Matt Warman, MP for Boston and Skegness, has become one of the first MP species champion in England after lending his support to the redshank, a bird known for its brightly coloured “shanks” or legs.
Iconic and threatened English species are being ‘adopted’ by MPs across England, who are acting as ‘Species Champions’ to help improve the species’ future. From the smooth snake to the nightingale, 20 English species currently facing significant threats have been identified and put up for ‘adoption’ by MPs.
The initiative was launched this month by a coalition of seven nature NGOs – RSPB, Butterfly Conservation, Bumblebee Conservation Trust, Buglife, Amphibian and Reptile Conservation, Plantlife and Bat Conservation Trust. This follows a successful model in Scotland, and a trial in the South West of England in 2014.
Matt said, “The redshank is a beautiful bird and I am delighted to be its champion in Westminster. With so many species in decline across the UK it is fantastic that MPs are coming together to stand up for wildlife in this way. I look forward to working with the RSPB in the future as the scheme progresses to see what more I can do to help nature in my constituency, such as at Frampton Marsh.”
Redshanks breed on the ground in damp areas on the coast, but also inland. British redshanks spend the winter here, mainly on estuaries, where they will be joined by many more that bred in Iceland. Redshank declines have been driven by the loss or degradation of habitat, including saltmarsh. Conservation efforts include improving the management of saltmarsh, and further research into the causes of declines and how best to respond.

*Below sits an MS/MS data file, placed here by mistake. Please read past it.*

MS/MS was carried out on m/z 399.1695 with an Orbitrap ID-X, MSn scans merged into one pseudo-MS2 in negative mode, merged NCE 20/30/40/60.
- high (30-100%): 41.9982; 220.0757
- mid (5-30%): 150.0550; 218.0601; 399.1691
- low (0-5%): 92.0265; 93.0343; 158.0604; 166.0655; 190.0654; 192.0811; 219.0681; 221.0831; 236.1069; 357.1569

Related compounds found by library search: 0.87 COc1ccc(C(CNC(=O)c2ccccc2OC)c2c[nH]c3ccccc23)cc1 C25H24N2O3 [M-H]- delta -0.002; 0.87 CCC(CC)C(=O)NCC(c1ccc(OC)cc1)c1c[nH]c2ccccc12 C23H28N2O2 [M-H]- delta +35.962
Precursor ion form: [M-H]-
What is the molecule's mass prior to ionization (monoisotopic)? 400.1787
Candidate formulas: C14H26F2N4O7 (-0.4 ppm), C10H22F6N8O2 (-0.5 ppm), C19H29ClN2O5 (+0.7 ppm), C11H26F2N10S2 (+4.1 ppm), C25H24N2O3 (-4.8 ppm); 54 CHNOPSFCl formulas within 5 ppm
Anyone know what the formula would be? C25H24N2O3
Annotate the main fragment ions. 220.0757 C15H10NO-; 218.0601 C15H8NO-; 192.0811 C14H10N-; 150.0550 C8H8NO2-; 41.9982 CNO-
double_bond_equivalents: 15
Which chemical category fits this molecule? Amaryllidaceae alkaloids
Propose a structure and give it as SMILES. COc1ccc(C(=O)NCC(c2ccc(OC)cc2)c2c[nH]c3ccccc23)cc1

Species Champions will be able to learn first-hand about their species from wildlife NGOs and shown how we can help species populations recover. It is hoped the work will provide a brighter future for the species, spread that knowledge throughout the political community and shape policy to improve its future.
Martin Harper, RSPB Director of Conservation, commented “England is home to fantastic wildlife, but many of our most iconic species are in decline. By working with MPs to tell the stories of these species, we hope to raise awareness of their plight and the practical action and policy decisions needed to turn their fortunes around. We’re delighted so many MPs have come on board to give nature a strong voice in Parliament.”